18. One machine can do the work of fifty ordinary men. No machine can do the work of one extraordinary man.
    Elbert Hubbard 1859–1915 American writer: Thousand and One Epigrams (1911)
  19. In an abundant society where people have laptops, cell phones, iPods and minds like empty rooms, I still plod along with books.
    Harper Lee 1926–2016 American novelist: in O, The Oprah Magazine July 2006
  20. People don’t want to buy a quarter-inch drill. They want a quarter-inch hole.
    Theodore Levitt 1925–2006 American economist: Clayton M. Christensen and Michael E. Raynor The Innovator's Solution (2003) ch. 3
  21. The new electronic interdependence recreates the world in the image of a global village.
    Marshall McLuhan 1911–80 Canadian communications scholar: The Gutenberg Galaxy (1962)
  22. When this circuit learns your job, what are you going to do?
    Marshall McLuhan 1911–80 Canadian communications scholar: The Medium is the Massage (1967)
  23. The medium is the message.
    Marshall McLuhan 1911–80 Canadian communications scholar: Understanding Media (1964) ch. 1 (title)
  24. It is questionable if all the mechanical inventions yet made have lightened the day's toil of any human being.
    John Stuart Mill 1806–73 English philosopher and economist: Principles of Political Economy (1848) bk. 4, ch. 6
  25. When you see something that is technically sweet, you go ahead and do it and you argue about what to do about it only after you have had your technical success. That is the way it was with the atomic bomb.
    J. Robert Oppenheimer 1904–67 American physicist: in In the Matter of J. Robert Oppenheimer, USAEC Transcript of Hearing Before Personnel Security Board (1954)
  26. One of the universal rules of happiness is: always be wary of any helpful item that weighs less than its operating manual.
    Terry Pratchett 1948–2015 English fantasy writer: Jingo (1997)
  27. Machines are worshipped because they are beautiful, and valued because they confer power; they are hated because they are hideous, and loathed because they impose slavery.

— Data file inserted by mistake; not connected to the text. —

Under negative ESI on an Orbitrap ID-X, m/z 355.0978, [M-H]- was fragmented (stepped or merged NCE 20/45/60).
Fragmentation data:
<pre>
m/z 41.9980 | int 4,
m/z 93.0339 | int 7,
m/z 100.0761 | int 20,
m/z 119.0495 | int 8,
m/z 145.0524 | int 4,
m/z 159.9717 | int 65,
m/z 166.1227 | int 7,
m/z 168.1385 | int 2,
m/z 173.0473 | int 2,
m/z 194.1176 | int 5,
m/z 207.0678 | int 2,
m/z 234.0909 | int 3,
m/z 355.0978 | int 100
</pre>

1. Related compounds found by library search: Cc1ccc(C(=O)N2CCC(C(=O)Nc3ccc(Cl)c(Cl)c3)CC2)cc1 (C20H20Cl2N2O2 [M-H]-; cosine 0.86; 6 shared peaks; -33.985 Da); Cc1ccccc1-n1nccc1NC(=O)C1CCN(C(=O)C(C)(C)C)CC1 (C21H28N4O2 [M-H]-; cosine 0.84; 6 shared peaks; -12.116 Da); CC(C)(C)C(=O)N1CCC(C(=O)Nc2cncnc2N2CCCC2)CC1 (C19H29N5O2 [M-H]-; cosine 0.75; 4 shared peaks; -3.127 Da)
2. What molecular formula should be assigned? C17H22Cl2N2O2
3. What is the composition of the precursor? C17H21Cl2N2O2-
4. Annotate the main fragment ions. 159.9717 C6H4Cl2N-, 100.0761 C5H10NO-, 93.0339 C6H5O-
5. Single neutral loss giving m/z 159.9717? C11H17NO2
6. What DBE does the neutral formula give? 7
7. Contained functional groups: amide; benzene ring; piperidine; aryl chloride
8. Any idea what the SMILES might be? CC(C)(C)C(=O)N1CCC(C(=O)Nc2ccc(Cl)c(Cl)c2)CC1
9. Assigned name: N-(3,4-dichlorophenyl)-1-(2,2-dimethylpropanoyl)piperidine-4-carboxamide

Bertrand Russell 1872–1970 British philosopher and mathematician: Sceptical Essays (1928) ‘Machines and Emotions’
  28. I have the credit of being the inventor of the locomotive. It is true that I have done something to improve the action of steam for that purpose, but I tell you, young man, I shall not live to see it, but you may, when electricity will be the great motive power of the world.
    said to the writer by Stephenson on a visit to R. W. Swinburne and Co, Newcastle on Tyne, in 1847
    George Stephenson 1781–1848 English engineer: letter from G. C. W., Times 12 April 1904
  29. We are eager to tunnel under the Atlantic and bring the old world some weeks nearer to the new; but perchance the first news that will leak through into the broad, flapping American ear will be that the Princess Adelaide has the whooping cough.
    on the value of the imminent transatlantic telegraph cable
    Henry David Thoreau 1817–62 American writer: Walden (1854) ‘Economy’
  30. The things I want to show are mechanical. Machines have less problems. I'd like to be a machine, wouldn't you?
    Andy Warhol 1927–87 American artist: Mike Wrenn Andy Warhol: In His Own Words (1991)
  31. The Britain that is going to be forged in the white heat of this revolution will be no place for restrictive practices or for outdated methods on either side of industry.
    often quoted as, ‘the white heat of technology’
    Harold Wilson 1916–95 British Labour statesman, Prime Minister 1964–70, 1974–6: speech at the Labour Party Conference, 1 October 1963